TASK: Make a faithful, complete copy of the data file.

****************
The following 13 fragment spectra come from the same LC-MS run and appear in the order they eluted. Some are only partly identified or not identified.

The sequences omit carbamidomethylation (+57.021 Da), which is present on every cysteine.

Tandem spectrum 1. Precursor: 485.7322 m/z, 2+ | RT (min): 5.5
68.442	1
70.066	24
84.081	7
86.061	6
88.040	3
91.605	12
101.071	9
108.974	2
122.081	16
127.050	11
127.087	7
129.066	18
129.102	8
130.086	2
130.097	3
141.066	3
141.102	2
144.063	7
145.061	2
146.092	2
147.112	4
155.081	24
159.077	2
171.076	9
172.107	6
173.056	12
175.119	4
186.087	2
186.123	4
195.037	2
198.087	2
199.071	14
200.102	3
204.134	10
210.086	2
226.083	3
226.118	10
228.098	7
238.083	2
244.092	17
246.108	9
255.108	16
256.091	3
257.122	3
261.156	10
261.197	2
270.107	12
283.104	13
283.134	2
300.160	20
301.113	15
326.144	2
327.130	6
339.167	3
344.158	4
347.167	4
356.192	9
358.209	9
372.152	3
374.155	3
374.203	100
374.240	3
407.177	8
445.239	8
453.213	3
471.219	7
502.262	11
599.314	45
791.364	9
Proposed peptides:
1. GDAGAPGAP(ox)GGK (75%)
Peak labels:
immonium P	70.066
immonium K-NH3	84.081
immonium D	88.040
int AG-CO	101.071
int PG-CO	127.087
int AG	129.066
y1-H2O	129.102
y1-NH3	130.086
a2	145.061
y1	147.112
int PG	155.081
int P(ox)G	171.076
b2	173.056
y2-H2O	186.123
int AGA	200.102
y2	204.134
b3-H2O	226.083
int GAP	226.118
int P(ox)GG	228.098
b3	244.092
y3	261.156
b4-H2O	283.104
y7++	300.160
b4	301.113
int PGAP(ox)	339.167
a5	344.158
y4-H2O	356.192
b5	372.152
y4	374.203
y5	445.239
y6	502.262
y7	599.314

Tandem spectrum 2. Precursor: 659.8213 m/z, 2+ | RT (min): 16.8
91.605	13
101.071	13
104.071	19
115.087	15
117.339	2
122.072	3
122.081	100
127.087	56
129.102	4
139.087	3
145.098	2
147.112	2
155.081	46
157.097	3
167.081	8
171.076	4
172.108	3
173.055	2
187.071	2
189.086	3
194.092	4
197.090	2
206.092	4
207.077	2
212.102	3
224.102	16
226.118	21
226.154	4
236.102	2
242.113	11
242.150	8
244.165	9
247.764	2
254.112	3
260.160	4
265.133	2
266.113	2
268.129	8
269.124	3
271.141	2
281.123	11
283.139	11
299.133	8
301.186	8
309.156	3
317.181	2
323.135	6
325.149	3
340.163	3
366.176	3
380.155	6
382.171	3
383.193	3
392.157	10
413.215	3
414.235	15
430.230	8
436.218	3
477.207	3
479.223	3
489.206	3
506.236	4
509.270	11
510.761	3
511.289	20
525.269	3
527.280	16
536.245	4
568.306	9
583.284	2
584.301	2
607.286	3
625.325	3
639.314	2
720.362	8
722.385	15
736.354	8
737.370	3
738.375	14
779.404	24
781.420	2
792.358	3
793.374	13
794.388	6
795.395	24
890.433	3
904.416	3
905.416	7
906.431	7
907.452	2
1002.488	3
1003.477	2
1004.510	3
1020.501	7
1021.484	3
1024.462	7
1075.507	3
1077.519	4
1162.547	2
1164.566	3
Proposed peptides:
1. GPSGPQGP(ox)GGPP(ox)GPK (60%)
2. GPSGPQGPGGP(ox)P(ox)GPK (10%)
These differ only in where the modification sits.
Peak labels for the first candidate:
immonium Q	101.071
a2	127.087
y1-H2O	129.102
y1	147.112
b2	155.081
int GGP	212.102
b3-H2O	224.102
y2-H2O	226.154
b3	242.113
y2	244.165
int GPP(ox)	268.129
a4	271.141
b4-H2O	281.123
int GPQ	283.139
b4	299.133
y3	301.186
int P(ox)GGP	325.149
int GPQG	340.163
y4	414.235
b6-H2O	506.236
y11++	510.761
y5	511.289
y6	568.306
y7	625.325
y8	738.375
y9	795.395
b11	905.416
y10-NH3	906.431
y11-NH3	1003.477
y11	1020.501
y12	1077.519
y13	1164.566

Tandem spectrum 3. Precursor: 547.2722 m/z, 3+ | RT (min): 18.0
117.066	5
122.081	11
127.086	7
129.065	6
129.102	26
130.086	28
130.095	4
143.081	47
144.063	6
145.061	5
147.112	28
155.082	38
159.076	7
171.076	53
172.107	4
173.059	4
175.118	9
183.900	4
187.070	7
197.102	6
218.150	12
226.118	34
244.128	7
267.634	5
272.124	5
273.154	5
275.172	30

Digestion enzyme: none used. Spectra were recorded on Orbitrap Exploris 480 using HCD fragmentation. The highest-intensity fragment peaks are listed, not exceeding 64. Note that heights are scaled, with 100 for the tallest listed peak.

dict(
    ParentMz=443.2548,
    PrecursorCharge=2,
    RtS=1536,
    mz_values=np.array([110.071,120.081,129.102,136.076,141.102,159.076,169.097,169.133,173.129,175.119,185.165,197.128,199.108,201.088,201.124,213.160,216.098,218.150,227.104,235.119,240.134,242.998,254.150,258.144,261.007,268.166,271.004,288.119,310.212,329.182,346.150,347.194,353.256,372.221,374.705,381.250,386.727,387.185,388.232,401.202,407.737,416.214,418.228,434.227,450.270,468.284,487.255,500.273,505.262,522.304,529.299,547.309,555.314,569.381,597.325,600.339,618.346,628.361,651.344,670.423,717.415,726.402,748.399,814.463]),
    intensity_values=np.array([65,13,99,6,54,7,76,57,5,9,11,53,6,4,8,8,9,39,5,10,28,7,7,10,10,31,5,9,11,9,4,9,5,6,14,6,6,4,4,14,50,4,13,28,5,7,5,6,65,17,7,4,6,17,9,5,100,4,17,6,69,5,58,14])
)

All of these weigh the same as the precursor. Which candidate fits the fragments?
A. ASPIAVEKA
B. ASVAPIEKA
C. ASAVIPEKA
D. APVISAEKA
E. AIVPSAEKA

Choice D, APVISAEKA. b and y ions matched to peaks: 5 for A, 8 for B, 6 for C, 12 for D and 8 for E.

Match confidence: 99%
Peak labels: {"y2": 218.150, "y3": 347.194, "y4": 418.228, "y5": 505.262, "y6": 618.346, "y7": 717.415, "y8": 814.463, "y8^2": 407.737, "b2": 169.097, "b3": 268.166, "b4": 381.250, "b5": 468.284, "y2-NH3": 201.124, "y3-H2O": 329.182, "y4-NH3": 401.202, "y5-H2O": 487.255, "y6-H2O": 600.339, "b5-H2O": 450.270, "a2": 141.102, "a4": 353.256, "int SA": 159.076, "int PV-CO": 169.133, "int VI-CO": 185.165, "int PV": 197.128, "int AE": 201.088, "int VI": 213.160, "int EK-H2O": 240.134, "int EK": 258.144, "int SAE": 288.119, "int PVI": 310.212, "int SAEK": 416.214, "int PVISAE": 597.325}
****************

The following 13 fragment spectra come from the same LC-MS run and appear in the order they eluted. Some are only partly identified or not identified.

The sequences omit carbamidomethylation (+57.021 Da), which is present on every cysteine.

Tandem spectrum 1. Precursor: 485.7322 m/z, 2+ | RT (min): 5.5
68.442	1
70.066	24
84.081	7
86.061	6
88.040	3
91.605	12
101.071	9
108.974	2
122.081	16
127.050	11
127.087	7
129.066	18
129.102	8
130.086	2
130.097	3
141.066	3
141.102	2
144.063	7
145.061	2
146.092	2
147.112	4
155.081	24
159.077	2
171.076	9
172.107	6
173.056	12
175.119	4
186.087	2
186.123	4
195.037	2
198.087	2
199.071	14
200.102	3
204.134	10
210.086	2
226.083	3
226.118	10
228.098	7
238.083	2
244.092	17
246.108	9
255.108	16
256.091	3
257.122	3
261.156	10
261.197	2
270.107	12
283.104	13
283.134	2
300.160	20
301.113	15
326.144	2
327.130	6
339.167	3
344.158	4
347.167	4
356.192	9
358.209	9
372.152	3
374.155	3
374.203	100
374.240	3
407.177	8
445.239	8
453.213	3
471.219	7
502.262	11
599.314	45
791.364	9
Proposed peptides:
1. GDAGAPGAP(ox)GGK (75%)
Peak labels:
immonium P	70.066
immonium K-NH3	84.081
immonium D	88.040
int AG-CO	101.071
int PG-CO	127.087
int AG	129.066
y1-H2O	129.102
y1-NH3	130.086
a2	145.061
y1	147.112
int PG	155.081
int P(ox)G	171.076
b2	173.056
y2-H2O	186.123
int AGA	200.102
y2	204.134
b3-H2O	226.083
int GAP	226.118
int P(ox)GG	228.098
b3	244.092
y3	261.156
b4-H2O	283.104
y7++	300.160
b4	301.113
int PGAP(ox)	339.167
a5	344.158
y4-H2O	356.192
b5	372.152
y4	374.203
y5	445.239
y6	502.262
y7	599.314

Tandem spectrum 2. Precursor: 659.8213 m/z, 2+ | RT (min): 16.8
91.605	13
101.071	13
104.071	19
115.087	15
117.339	2
122.072	3
122.081	100
127.087	56
129.102	4
139.087	3
145.098	2
147.112	2
155.081	46
157.097	3
167.081	8
171.076	4
172.108	3
173.055	2
187.071	2
189.086	3
194.092	4
197.090	2
206.092	4
207.077	2
212.102	3
224.102	16
226.118	21
226.154	4
236.102	2
242.113	11
242.150	8
244.165	9
247.764	2
254.112	3
260.160	4
265.133	2
266.113	2
268.129	8
269.124	3
271.141	2
281.123	11
283.139	11
299.133	8
301.186	8
309.156	3
317.181	2
323.135	6
325.149	3
340.163	3
366.176	3
380.155	6
382.171	3
383.193	3
392.157	10
413.215	3
414.235	15
430.230	8
436.218	3
477.207	3
479.223	3
489.206	3
506.236	4
509.270	11
510.761	3
511.289	20
525.269	3
527.280	16
536.245	4
568.306	9
583.284	2
584.301	2
607.286	3
625.325	3
639.314	2
720.362	8
722.385	15
736.354	8
737.370	3
738.375	14
779.404	24
781.420	2
792.358	3
793.374	13
794.388	6
795.395	24
890.433	3
904.416	3
905.416	7
906.431	7
907.452	2
1002.488	3
1003.477	2
1004.510	3
1020.501	7
1021.484	3
1024.462	7
1075.507	3
1077.519	4
1162.547	2
1164.566	3
Proposed peptides:
1. GPSGPQGP(ox)GGPP(ox)GPK (60%)
2. GPSGPQGPGGP(ox)P(ox)GPK (10%)
These differ only in where the modification sits.
Peak labels for the first candidate:
immonium Q	101.071
a2	127.087
y1-H2O	129.102
y1	147.112
b2	155.081
int GGP	212.102
b3-H2O	224.102
y2-H2O	226.154
b3	242.113
y2	244.165
int GPP(ox)	268.129
a4	271.141
b4-H2O	281.123
int GPQ	283.139
b4	299.133
y3	301.186
int P(ox)GGP	325.149
int GPQG	340.163
y4	414.235
b6-H2O	506.236
y11++	510.761
y5	511.289
y6	568.306
y7	625.325
y8	738.375
y9	795.395
b11	905.416
y10-NH3	906.431
y11-NH3	1003.477
y11	1020.501
y12	1077.519
y13	1164.566

Tandem spectrum 3. Precursor: 547.2722 m/z, 3+ | RT (min): 18.0
117.066	5
122.081	11
127.086	7
129.065	6
129.102	26
130.086	28
130.095	4
143.081	47
144.063	6
145.061	5
147.112	28
155.082	38
159.076	7
171.076	53
172.107	4
173.059	4
175.118	9
183.900	4
187.070	7
197.102	6
218.150	12
226.118	34
244.128	7
267.634	5
272.124	5
273.154	5
275.172	30

Digestion enzyme: none used. Spectra were recorded on Orbitrap Exploris 480 using HCD fragmentation. The highest-intensity fragment peaks are listed, not exceeding 64. Note that heights are scaled, with 100 for the tallest listed peak.

dict(
    ParentMz=443.2548,
    PrecursorCharge=2,
    RtS=1536,
    mz_values=np.array([110.071,120.081,129.102,136.076,141.102,159.076,169.097,169.133,173.129,175.119,185.165,197.128,199.108,201.088,201.124,213.160,216.098,218.150,227.104,235.119,240.134,242.998,254.150,258.144,261.007,268.166,271.004,288.119,310.212,329.182,346.150,347.194,353.256,372.221,374.705,381.250,386.727,387.185,388.232,401.202,407.737,416.214,418.228,434.227,450.270,468.284,487.255,500.273,505.262,522.304,529.299,547.309,555.314,569.381,597.325,600.339,618.346,628.361,651.344,670.423,717.415,726.402,748.399,814.463]),
    intensity_values=np.array([65,13,99,6,54,7,76,57,5,9,11,53,6,4,8,8,9,39,5,10,28,7,7,10,10,31,5,9,11,9,4,9,5,6,14,6,6,4,4,14,50,4,13,28,5,7,5,6,65,17,7,4,6,17,9,5,100,4,17,6,69,5,58,14])
)

All of these weigh the same as the precursor. Which candidate fits the fragments?
A. ASPIAVEKA
B. ASVAPIEKA
C. ASAVIPEKA
D. APVISAEKA
E. AIVPSAEKA

Choice D, APVISAEKA. b and y ions matched to peaks: 5 for A, 8 for B, 6 for C, 12 for D and 8 for E.

Match confidence: 99%
Peak labels: {"y2": 218.150, "y3": 347.194, "y4": 418.228, "y5": 505.262, "y6": 618.346, "y7": 717.415, "y8": 814.463, "y8^2": 407.737, "b2": 169.097, "b3": 268.166, "b4": 381.250, "b5": 468.284, "y2-NH3": 201.124, "y3-H2O": 329.182, "y4-NH3": 401.202, "y5-H2O": 487.255, "y6-H2O": 600.339, "b5-H2O": 450.270, "a2": 141.102, "a4": 353.256, "int SA": 159.076, "int PV-CO": 169.133, "int VI-CO": 185.165, "int PV": 197.128, "int AE": 201.088, "int VI": 213.160, "int EK-H2O": 240.134, "int EK": 258.144, "int SAE": 288.119, "int PVI": 310.212, "int SAEK": 416.214, "int PVISAE": 597.325}